Experts believe Tallinn's pedestrian crosswalks favor cars

. Source: Siim Lõvi /ERR

Tallinn's public space is excessively biased towards cars and many crosswalks do not favor pedestrians, experts believe. However, there are no regulations laying out exactly how the capital's traffic should be organized.

With this summer's renovation of the underpass by Tallinn's Balti jaam station, pedestrians were forced to use the crossing above. But the traffic light cycle is so short that crossing the highway is difficult, "Aktualane kaamera" reported.

Andres Urm, head of Tallinn Transport Administration's traffic department, said workers were looking for a sensor fault.

But this is not the only crossing or intersection in Tallinn facing this problem.

Urmi said, for example, the intersection at Kristiine is a place where, inevitably, vehicles must be given priority due to the heavy traffic flow.

Intersection of Tartu mnt and Liivalaia, prior to the current roadworks. Source: Ken Mürk/ERR

However, Professor Dago Antov, head of TalTech's Research Center of Logistics and Transportation, said public transport could be given priority in these areas.

"In Estonia, unfortunately, there is no such norm or document or regulation on how traffic lights should work at all, and everything is based on current practice," said Antov.

He said pedestrians can also be confused by traffic lights as sometimes they do not seem to respond when pressed.

Ave Habakuk, co-founder of the NGO Elav Tänav, said it is noticeable in the capital that cars are given priority.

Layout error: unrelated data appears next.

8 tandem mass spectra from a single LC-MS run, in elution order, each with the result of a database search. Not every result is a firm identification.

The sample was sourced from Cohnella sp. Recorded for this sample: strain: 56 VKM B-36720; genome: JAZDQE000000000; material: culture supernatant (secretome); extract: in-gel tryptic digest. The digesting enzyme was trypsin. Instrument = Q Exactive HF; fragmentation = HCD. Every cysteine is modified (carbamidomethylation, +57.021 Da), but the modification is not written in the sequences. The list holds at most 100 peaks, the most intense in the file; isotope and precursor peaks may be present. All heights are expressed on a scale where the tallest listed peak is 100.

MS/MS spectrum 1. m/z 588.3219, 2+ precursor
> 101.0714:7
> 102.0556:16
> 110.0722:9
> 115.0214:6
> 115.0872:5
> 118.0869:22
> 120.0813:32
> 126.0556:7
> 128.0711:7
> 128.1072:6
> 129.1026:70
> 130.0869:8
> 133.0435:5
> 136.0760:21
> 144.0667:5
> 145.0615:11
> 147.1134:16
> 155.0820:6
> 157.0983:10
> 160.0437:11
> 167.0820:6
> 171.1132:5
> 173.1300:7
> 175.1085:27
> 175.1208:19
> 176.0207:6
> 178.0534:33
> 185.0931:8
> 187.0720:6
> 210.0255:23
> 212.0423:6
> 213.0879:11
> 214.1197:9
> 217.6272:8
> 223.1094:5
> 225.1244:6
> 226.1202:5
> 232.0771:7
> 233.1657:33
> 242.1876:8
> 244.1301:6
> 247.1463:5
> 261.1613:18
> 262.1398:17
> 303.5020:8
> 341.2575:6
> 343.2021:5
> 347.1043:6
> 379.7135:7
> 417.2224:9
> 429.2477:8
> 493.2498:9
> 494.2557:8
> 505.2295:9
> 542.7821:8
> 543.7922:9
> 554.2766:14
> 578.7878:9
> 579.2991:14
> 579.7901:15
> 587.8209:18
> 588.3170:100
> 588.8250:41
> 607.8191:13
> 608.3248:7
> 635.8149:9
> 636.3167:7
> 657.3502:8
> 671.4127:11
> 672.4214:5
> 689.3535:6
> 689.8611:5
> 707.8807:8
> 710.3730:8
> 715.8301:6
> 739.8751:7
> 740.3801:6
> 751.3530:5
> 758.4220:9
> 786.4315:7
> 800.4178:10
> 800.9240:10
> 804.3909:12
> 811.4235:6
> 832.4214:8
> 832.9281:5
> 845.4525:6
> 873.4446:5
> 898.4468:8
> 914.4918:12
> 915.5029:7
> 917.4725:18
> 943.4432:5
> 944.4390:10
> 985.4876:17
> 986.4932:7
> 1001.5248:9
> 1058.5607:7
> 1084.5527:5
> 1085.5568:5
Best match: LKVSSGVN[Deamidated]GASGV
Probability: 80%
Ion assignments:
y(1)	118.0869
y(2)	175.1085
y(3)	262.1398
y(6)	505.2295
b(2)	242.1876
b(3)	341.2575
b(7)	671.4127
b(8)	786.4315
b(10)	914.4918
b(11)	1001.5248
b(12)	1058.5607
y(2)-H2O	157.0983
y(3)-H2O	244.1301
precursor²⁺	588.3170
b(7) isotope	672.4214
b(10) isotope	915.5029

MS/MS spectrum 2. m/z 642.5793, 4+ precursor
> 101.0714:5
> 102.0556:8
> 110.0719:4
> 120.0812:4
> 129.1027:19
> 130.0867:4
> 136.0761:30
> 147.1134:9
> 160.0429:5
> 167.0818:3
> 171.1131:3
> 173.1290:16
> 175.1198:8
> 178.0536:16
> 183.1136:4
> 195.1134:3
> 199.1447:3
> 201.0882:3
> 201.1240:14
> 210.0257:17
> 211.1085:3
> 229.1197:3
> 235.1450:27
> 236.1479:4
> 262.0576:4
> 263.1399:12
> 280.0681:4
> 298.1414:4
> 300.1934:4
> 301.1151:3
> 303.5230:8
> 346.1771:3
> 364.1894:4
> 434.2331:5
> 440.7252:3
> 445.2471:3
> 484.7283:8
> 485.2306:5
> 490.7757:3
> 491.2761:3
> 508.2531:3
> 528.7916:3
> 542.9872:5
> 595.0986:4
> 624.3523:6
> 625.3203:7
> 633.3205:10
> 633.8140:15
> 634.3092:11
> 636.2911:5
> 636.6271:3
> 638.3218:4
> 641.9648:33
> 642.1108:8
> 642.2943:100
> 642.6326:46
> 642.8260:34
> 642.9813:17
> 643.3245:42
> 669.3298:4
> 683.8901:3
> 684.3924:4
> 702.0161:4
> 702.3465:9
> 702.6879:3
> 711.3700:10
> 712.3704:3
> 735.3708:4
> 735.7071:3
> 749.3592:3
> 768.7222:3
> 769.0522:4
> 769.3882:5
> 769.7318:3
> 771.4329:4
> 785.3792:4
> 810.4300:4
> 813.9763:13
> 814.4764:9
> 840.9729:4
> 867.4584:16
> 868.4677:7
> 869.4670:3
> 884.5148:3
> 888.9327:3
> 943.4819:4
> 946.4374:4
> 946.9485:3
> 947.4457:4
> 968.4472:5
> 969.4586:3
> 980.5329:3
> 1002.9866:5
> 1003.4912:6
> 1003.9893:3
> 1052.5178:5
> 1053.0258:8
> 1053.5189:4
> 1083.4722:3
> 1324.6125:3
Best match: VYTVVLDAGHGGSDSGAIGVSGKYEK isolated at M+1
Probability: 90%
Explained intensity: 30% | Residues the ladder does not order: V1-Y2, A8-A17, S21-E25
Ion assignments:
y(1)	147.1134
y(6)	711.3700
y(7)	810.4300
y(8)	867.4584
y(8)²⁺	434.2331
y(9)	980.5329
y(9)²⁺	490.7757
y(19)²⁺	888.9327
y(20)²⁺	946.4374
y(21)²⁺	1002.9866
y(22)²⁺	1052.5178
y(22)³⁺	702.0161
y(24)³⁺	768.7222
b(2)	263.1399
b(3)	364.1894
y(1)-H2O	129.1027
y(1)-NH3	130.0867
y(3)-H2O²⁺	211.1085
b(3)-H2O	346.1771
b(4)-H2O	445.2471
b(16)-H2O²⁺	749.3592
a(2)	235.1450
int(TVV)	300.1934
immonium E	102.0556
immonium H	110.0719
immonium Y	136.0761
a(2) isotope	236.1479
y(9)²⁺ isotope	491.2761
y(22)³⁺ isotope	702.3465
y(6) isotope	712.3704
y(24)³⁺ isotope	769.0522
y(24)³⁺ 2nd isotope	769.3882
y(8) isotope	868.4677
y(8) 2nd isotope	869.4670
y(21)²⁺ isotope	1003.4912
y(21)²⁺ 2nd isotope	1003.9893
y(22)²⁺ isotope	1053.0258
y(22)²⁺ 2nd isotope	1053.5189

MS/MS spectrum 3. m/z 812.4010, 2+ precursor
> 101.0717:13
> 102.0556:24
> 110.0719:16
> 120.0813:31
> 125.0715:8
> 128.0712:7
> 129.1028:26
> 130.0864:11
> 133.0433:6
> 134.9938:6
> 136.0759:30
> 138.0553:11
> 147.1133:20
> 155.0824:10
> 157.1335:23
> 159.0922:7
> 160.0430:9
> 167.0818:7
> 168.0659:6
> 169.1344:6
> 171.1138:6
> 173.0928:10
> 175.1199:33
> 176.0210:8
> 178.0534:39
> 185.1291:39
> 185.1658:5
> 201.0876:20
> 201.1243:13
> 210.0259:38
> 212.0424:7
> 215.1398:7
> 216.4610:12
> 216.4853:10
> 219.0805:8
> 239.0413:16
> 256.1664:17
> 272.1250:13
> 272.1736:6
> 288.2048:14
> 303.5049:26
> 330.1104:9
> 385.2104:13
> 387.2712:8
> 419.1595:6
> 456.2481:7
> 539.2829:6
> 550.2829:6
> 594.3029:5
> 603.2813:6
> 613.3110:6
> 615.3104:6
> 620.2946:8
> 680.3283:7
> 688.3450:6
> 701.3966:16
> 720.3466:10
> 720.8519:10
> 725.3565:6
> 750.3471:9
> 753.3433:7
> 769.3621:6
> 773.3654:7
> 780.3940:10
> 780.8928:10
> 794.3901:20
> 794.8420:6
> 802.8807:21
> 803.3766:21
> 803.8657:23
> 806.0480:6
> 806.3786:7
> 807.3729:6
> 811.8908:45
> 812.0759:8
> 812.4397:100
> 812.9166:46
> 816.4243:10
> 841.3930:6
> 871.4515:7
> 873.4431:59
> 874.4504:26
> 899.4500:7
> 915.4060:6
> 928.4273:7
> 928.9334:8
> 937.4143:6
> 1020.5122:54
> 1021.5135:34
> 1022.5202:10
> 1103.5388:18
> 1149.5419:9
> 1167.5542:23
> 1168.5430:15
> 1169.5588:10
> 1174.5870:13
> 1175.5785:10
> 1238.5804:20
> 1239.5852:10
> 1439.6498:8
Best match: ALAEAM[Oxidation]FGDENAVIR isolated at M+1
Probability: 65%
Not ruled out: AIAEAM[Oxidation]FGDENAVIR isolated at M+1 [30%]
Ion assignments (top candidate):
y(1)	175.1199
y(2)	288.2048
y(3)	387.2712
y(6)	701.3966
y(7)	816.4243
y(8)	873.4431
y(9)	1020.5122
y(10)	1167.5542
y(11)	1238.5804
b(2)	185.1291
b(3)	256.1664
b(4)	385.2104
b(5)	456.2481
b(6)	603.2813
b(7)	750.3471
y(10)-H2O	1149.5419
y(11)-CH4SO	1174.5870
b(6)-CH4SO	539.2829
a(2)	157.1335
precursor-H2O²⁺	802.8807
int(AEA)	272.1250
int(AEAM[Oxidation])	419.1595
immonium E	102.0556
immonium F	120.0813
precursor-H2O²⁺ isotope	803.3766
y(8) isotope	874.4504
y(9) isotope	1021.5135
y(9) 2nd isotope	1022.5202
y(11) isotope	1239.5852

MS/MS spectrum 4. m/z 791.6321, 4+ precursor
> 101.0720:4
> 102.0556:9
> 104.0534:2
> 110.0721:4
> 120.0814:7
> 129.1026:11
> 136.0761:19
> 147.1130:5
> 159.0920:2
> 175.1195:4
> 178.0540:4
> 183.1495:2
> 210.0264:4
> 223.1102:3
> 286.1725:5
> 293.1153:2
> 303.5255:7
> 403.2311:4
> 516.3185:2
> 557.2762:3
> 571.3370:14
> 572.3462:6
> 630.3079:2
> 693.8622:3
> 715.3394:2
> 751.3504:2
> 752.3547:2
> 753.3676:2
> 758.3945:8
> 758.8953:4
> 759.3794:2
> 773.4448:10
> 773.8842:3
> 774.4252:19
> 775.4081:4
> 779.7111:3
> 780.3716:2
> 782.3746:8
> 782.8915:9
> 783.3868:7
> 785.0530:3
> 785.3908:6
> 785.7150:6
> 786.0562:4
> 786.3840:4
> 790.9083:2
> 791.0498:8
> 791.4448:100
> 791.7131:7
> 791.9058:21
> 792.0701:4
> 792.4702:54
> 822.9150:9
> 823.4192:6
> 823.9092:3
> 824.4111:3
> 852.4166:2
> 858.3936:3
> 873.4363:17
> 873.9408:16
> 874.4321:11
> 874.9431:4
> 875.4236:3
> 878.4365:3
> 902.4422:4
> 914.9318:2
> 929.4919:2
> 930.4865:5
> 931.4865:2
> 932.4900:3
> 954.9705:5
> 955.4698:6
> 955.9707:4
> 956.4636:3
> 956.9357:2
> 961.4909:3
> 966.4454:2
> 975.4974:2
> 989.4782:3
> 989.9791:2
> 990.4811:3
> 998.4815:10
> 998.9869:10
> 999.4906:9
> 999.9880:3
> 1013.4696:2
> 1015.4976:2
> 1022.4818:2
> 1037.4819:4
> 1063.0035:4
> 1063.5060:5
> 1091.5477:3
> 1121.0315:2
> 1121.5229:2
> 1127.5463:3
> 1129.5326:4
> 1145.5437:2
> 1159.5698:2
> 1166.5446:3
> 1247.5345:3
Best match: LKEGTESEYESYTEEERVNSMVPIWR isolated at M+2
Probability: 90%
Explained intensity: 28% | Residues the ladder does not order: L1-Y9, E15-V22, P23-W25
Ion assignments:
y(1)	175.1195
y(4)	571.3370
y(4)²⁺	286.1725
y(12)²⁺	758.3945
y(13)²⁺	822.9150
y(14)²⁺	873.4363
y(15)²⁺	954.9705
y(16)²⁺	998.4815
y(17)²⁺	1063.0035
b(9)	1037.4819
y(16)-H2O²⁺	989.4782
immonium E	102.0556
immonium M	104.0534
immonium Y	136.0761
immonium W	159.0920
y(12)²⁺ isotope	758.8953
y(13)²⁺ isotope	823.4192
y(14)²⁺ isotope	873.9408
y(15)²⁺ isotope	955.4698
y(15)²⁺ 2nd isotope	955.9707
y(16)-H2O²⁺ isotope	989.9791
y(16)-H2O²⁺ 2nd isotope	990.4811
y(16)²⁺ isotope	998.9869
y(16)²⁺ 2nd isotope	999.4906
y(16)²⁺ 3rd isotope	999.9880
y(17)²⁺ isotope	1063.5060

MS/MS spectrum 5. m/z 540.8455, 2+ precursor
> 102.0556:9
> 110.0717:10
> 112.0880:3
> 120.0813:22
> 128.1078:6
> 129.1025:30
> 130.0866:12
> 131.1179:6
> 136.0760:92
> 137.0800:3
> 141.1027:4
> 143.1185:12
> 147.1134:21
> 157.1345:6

"It's as if the main thing that we measure, that we look at, is whether cars have sufficient space. And because of that, often unfortunately, pedestrians are abandoned," she said.

A narowed crossing in Kalamaja. Source: ERR

Habakuk suggested that crosswalks could be narrowed with bollards (see above) so that pedestrians have a shorter distance to walk, similar to those in Kalamaja.

Each district's specificities should also be taken into consideration when planning traffic light cycles.

"We do have areas where there are more elderly people on the move, around schools we have more children on the move. And therefore crosswalks and traffic lights should take into account those who use the road in that area," said Habakuk.

But Tallinn Transport Administration does not see a problem.

"We programmed the traffic lights so that pedestrians should be able to cross the road under normal conditions. These are all calculated according to the length of the crossing," Andres Urm told AK.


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Editor: Merili Nael, Helen Wright

Source: Aktuaalne kaamera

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